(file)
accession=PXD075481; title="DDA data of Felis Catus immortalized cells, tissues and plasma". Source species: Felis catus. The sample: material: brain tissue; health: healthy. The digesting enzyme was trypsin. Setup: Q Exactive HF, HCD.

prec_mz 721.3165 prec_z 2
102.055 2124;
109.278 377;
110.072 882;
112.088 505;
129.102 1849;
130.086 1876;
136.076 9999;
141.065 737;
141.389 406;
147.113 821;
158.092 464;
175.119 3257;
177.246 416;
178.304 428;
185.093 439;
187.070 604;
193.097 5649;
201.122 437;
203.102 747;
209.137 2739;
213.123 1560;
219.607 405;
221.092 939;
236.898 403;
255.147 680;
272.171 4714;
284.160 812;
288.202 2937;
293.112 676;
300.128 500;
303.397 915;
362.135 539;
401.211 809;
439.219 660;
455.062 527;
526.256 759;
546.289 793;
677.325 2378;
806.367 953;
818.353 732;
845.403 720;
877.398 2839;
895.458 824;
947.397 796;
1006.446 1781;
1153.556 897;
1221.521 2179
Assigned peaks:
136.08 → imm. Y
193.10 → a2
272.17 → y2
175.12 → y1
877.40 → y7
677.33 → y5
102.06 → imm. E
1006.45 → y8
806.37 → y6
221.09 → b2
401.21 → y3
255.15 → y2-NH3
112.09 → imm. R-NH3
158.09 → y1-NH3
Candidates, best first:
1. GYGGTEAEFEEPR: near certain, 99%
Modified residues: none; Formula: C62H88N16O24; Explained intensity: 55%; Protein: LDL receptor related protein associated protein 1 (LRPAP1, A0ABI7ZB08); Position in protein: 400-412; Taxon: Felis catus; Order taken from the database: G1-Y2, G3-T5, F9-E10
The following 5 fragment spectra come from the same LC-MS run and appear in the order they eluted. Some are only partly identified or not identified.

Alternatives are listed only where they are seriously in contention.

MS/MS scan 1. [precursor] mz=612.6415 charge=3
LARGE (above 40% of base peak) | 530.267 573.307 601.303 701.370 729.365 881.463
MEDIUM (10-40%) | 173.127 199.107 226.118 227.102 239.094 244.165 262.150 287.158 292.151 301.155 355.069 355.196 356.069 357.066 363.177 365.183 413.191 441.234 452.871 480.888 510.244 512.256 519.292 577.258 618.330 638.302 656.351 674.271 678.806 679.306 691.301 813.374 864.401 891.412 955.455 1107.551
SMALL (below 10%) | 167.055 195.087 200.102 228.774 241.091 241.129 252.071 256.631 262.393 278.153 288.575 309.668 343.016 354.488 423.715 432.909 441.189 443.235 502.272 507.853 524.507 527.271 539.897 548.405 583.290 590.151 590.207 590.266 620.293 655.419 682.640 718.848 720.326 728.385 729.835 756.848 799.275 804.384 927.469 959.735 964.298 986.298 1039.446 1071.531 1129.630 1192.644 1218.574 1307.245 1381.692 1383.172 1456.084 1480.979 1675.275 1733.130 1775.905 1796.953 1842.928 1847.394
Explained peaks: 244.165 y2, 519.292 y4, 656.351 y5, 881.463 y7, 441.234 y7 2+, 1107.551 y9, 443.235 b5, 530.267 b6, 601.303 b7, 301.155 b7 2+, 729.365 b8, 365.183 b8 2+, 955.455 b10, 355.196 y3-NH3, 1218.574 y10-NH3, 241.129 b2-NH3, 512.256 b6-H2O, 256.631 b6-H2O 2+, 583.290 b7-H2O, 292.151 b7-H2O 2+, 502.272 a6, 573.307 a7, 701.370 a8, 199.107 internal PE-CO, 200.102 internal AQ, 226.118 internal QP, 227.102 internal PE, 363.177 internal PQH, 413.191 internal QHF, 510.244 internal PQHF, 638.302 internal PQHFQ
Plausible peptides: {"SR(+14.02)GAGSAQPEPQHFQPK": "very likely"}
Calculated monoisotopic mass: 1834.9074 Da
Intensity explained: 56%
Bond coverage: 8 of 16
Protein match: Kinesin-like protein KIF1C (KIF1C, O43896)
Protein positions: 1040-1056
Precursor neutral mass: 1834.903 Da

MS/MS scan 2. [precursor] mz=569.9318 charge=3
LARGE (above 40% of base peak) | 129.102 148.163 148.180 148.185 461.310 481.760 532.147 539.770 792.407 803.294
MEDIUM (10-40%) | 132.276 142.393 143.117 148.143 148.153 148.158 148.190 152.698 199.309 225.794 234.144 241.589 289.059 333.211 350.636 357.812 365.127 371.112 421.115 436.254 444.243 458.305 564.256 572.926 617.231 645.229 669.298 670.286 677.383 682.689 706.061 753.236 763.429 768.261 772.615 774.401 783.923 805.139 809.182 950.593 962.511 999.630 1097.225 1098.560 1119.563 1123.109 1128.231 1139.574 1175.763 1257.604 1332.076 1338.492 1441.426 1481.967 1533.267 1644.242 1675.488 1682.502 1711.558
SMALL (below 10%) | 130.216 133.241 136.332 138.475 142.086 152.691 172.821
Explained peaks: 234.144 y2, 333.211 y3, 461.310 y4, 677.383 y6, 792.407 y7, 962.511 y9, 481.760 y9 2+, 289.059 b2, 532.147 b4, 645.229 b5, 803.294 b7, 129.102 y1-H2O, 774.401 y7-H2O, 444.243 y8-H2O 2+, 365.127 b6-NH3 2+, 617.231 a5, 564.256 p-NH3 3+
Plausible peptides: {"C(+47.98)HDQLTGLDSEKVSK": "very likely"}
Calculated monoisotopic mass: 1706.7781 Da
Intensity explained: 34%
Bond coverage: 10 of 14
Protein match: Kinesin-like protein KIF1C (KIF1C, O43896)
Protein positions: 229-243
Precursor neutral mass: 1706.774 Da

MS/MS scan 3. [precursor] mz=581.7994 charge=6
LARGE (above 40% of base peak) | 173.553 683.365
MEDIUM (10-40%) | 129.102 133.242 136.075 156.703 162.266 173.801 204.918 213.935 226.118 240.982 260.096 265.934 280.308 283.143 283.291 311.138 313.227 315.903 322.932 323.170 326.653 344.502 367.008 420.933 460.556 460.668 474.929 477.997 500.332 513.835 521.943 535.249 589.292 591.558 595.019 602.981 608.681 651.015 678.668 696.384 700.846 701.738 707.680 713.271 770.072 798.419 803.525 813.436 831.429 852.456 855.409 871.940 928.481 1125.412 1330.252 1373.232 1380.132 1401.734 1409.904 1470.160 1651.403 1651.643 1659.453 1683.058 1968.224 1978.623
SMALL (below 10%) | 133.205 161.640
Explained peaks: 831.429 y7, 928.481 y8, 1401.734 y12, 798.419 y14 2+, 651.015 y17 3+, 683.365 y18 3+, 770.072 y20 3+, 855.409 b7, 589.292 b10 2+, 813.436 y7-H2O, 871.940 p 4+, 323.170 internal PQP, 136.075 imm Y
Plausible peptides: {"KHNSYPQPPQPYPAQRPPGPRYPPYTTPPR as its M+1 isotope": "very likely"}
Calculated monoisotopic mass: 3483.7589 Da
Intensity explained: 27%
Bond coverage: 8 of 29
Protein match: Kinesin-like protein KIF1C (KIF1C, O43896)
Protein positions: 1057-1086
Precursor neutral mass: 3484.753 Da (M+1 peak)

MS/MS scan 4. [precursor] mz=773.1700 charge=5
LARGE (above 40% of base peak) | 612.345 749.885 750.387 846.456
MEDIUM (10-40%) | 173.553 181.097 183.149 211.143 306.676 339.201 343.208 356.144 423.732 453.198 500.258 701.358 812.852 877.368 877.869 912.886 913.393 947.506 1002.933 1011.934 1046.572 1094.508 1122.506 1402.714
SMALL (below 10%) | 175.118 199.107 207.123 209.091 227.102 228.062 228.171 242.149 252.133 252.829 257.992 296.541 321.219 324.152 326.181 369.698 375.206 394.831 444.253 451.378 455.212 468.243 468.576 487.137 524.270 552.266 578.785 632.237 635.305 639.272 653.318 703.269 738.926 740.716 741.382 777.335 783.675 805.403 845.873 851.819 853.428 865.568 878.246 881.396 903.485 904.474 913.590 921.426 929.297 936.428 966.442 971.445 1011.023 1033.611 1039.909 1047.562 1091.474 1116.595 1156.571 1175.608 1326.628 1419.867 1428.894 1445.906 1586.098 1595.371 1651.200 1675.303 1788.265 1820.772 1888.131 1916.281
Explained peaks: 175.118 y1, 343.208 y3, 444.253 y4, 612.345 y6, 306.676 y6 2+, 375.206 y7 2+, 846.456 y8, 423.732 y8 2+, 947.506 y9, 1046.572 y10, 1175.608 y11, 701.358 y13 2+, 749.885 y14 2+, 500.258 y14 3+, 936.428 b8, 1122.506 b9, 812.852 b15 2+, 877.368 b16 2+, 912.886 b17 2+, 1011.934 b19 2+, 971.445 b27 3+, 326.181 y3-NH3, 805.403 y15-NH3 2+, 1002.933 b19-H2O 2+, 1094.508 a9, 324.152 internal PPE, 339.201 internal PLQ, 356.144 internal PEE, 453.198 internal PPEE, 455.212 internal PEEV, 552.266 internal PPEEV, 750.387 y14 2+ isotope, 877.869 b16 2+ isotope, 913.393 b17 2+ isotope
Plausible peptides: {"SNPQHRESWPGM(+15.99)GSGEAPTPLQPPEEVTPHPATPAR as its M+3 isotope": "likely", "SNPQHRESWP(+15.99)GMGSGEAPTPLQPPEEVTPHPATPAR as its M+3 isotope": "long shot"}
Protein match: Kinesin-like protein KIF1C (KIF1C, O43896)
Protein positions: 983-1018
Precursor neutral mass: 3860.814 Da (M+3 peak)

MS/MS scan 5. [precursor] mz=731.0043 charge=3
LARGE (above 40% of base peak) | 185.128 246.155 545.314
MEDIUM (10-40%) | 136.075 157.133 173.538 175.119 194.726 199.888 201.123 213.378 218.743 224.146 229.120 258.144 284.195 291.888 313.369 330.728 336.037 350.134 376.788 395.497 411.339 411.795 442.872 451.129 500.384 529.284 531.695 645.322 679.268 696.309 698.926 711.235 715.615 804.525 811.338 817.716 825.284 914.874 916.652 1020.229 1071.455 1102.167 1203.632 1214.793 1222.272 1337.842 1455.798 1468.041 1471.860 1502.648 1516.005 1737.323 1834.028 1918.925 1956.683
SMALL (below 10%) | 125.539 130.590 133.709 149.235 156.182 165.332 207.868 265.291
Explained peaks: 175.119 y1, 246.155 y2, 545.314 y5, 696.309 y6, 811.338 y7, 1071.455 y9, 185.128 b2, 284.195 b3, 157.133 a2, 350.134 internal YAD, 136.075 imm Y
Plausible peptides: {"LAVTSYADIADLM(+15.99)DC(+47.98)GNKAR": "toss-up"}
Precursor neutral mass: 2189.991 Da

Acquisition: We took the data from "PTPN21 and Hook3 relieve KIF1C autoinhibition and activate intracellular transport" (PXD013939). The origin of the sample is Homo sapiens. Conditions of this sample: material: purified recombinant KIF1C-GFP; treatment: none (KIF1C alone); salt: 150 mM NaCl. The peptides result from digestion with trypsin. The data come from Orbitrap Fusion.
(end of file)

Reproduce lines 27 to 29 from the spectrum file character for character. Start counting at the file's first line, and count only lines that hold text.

255.147 680;
272.171 4714;
284.160 812;